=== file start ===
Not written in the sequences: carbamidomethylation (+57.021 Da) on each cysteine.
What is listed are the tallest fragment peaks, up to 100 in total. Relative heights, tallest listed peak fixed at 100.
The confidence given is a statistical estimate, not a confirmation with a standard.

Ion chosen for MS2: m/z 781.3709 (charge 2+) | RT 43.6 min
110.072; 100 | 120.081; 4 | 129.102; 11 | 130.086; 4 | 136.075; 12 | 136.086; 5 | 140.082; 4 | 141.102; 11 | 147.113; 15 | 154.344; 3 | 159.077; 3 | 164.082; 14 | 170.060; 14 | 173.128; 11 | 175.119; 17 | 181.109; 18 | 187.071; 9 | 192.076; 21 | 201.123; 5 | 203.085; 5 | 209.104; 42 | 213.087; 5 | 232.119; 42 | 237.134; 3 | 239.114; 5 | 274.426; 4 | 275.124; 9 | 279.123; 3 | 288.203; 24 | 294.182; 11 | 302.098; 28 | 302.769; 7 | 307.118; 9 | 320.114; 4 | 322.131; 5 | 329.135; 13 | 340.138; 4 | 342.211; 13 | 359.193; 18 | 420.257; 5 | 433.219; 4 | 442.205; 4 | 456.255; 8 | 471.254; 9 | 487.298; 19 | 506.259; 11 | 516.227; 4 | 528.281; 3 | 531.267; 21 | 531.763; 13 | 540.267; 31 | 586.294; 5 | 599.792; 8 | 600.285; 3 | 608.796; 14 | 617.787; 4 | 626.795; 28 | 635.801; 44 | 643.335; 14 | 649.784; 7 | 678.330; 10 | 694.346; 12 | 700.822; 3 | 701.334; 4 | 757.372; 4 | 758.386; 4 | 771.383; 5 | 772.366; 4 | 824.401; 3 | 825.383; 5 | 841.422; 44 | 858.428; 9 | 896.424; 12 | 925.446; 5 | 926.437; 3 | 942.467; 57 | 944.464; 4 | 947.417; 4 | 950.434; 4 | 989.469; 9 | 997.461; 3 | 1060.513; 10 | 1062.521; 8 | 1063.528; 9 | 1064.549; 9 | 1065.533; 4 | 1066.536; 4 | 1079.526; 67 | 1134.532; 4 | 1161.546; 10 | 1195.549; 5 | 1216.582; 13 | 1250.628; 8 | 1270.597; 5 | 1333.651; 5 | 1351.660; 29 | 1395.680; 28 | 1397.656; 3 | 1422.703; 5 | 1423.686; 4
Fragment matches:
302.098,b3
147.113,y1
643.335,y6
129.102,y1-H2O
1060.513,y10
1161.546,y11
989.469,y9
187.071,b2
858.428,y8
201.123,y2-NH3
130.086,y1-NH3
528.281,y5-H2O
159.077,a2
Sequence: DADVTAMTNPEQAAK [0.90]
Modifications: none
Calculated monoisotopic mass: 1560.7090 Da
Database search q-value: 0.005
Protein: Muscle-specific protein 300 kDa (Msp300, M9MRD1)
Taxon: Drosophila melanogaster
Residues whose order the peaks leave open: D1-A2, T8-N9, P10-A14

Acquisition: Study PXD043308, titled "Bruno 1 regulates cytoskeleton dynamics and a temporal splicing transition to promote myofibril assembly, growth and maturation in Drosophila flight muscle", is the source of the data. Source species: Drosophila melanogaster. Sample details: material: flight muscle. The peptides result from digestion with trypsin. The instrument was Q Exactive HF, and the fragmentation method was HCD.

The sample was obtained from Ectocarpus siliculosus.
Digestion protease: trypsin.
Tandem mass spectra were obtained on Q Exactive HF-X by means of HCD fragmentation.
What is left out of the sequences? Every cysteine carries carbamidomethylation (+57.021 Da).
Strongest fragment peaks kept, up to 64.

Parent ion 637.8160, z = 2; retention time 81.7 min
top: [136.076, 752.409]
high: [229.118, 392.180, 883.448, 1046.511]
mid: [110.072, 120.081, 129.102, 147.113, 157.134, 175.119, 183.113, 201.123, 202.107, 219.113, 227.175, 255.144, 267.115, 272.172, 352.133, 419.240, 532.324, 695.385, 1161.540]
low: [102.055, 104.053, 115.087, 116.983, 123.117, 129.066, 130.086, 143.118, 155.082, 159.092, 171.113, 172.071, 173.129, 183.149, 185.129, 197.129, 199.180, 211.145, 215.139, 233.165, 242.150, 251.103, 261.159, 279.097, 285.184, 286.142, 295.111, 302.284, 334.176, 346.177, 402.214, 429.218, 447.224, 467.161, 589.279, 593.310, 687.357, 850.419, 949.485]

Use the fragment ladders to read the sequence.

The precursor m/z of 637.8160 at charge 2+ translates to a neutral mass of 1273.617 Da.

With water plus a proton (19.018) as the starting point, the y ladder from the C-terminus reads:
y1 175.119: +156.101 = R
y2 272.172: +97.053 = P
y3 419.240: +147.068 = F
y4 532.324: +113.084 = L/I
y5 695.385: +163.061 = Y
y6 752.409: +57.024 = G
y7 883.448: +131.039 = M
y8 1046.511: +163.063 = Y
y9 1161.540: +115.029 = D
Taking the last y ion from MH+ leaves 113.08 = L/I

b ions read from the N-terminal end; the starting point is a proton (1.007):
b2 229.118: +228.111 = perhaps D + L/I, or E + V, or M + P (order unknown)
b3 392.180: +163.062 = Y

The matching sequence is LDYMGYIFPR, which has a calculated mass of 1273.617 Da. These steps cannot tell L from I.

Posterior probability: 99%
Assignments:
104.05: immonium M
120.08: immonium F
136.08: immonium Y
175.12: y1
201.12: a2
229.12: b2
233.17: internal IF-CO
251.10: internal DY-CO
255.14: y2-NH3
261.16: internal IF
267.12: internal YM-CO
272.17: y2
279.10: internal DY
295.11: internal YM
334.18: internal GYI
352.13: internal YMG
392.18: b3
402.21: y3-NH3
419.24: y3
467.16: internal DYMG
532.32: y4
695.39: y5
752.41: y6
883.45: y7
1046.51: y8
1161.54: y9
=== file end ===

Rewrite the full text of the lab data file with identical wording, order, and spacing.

Not written in the sequences: carbamidomethylation (+57.021 Da) on each cysteine.
What is listed are the tallest fragment peaks, up to 100 in total. Relative heights, tallest listed peak fixed at 100.
The confidence given is a statistical estimate, not a confirmation with a standard.

Ion chosen for MS2: m/z 781.3709 (charge 2+) | RT 43.6 min
110.072; 100 | 120.081; 4 | 129.102; 11 | 130.086; 4 | 136.075; 12 | 136.086; 5 | 140.082; 4 | 141.102; 11 | 147.113; 15 | 154.344; 3 | 159.077; 3 | 164.082; 14 | 170.060; 14 | 173.128; 11 | 175.119; 17 | 181.109; 18 | 187.071; 9 | 192.076; 21 | 201.123; 5 | 203.085; 5 | 209.104; 42 | 213.087; 5 | 232.119; 42 | 237.134; 3 | 239.114; 5 | 274.426; 4 | 275.124; 9 | 279.123; 3 | 288.203; 24 | 294.182; 11 | 302.098; 28 | 302.769; 7 | 307.118; 9 | 320.114; 4 | 322.131; 5 | 329.135; 13 | 340.138; 4 | 342.211; 13 | 359.193; 18 | 420.257; 5 | 433.219; 4 | 442.205; 4 | 456.255; 8 | 471.254; 9 | 487.298; 19 | 506.259; 11 | 516.227; 4 | 528.281; 3 | 531.267; 21 | 531.763; 13 | 540.267; 31 | 586.294; 5 | 599.792; 8 | 600.285; 3 | 608.796; 14 | 617.787; 4 | 626.795; 28 | 635.801; 44 | 643.335; 14 | 649.784; 7 | 678.330; 10 | 694.346; 12 | 700.822; 3 | 701.334; 4 | 757.372; 4 | 758.386; 4 | 771.383; 5 | 772.366; 4 | 824.401; 3 | 825.383; 5 | 841.422; 44 | 858.428; 9 | 896.424; 12 | 925.446; 5 | 926.437; 3 | 942.467; 57 | 944.464; 4 | 947.417; 4 | 950.434; 4 | 989.469; 9 | 997.461; 3 | 1060.513; 10 | 1062.521; 8 | 1063.528; 9 | 1064.549; 9 | 1065.533; 4 | 1066.536; 4 | 1079.526; 67 | 1134.532; 4 | 1161.546; 10 | 1195.549; 5 | 1216.582; 13 | 1250.628; 8 | 1270.597; 5 | 1333.651; 5 | 1351.660; 29 | 1395.680; 28 | 1397.656; 3 | 1422.703; 5 | 1423.686; 4
Fragment matches:
302.098,b3
147.113,y1
643.335,y6
129.102,y1-H2O
1060.513,y10
1161.546,y11
989.469,y9
187.071,b2
858.428,y8
201.123,y2-NH3
130.086,y1-NH3
528.281,y5-H2O
159.077,a2
Sequence: DADVTAMTNPEQAAK [0.90]
Modifications: none
Calculated monoisotopic mass: 1560.7090 Da
Database search q-value: 0.005
Protein: Muscle-specific protein 300 kDa (Msp300, M9MRD1)
Taxon: Drosophila melanogaster
Residues whose order the peaks leave open: D1-A2, T8-N9, P10-A14

Acquisition: Study PXD043308, titled "Bruno 1 regulates cytoskeleton dynamics and a temporal splicing transition to promote myofibril assembly, growth and maturation in Drosophila flight muscle", is the source of the data. Source species: Drosophila melanogaster. Sample details: material: flight muscle. The peptides result from digestion with trypsin. The instrument was Q Exactive HF, and the fragmentation method was HCD.

The sample was obtained from Ectocarpus siliculosus.
Digestion protease: trypsin.
Tandem mass spectra were obtained on Q Exactive HF-X by means of HCD fragmentation.
What is left out of the sequences? Every cysteine carries carbamidomethylation (+57.021 Da).
Strongest fragment peaks kept, up to 64.

Parent ion 637.8160, z = 2; retention time 81.7 min
top: [136.076, 752.409]
high: [229.118, 392.180, 883.448, 1046.511]
mid: [110.072, 120.081, 129.102, 147.113, 157.134, 175.119, 183.113, 201.123, 202.107, 219.113, 227.175, 255.144, 267.115, 272.172, 352.133, 419.240, 532.324, 695.385, 1161.540]
low: [102.055, 104.053, 115.087, 116.983, 123.117, 129.066, 130.086, 143.118, 155.082, 159.092, 171.113, 172.071, 173.129, 183.149, 185.129, 197.129, 199.180, 211.145, 215.139, 233.165, 242.150, 251.103, 261.159, 279.097, 285.184, 286.142, 295.111, 302.284, 334.176, 346.177, 402.214, 429.218, 447.224, 467.161, 589.279, 593.310, 687.357, 850.419, 949.485]

Use the fragment ladders to read the sequence.

The precursor m/z of 637.8160 at charge 2+ translates to a neutral mass of 1273.617 Da.

With water plus a proton (19.018) as the starting point, the y ladder from the C-terminus reads:
y1 175.119: +156.101 = R
y2 272.172: +97.053 = P
y3 419.240: +147.068 = F
y4 532.324: +113.084 = L/I
y5 695.385: +163.061 = Y
y6 752.409: +57.024 = G
y7 883.448: +131.039 = M
y8 1046.511: +163.063 = Y
y9 1161.540: +115.029 = D
Taking the last y ion from MH+ leaves 113.08 = L/I

b ions read from the N-terminal end; the starting point is a proton (1.007):
b2 229.118: +228.111 = perhaps D + L/I, or E + V, or M + P (order unknown)
b3 392.180: +163.062 = Y

The matching sequence is LDYMGYIFPR, which has a calculated mass of 1273.617 Da. These steps cannot tell L from I.

Posterior probability: 99%
Assignments:
104.05: immonium M
120.08: immonium F
136.08: immonium Y
175.12: y1
201.12: a2
229.12: b2
233.17: internal IF-CO
251.10: internal DY-CO
255.14: y2-NH3
261.16: internal IF
267.12: internal YM-CO
272.17: y2
279.10: internal DY
295.11: internal YM
334.18: internal GYI
352.13: internal YMG
392.18: b3
402.21: y3-NH3
419.24: y3
467.16: internal DYMG
532.32: y4
695.39: y5
752.41: y6
883.45: y7
1046.51: y8
1161.54: y9